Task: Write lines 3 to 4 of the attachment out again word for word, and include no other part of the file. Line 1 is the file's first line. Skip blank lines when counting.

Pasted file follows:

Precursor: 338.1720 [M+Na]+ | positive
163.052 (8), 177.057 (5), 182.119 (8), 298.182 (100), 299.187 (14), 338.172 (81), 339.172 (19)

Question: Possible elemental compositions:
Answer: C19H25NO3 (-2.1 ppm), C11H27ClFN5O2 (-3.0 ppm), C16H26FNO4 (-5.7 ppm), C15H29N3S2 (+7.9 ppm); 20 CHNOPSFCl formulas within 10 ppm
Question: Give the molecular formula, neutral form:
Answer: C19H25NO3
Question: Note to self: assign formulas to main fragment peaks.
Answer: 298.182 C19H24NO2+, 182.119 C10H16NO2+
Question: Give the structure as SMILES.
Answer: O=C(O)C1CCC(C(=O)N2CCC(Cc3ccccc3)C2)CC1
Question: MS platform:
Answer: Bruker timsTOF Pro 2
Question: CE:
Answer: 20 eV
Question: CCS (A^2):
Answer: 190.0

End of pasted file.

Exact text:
Question: Possible elemental compositions:
Answer: C19H25NO3 (-2.1 ppm), C11H27ClFN5O2 (-3.0 ppm), C16H26FNO4 (-5.7 ppm), C15H29N3S2 (+7.9 ppm); 20 CHNOPSFCl formulas within 10 ppm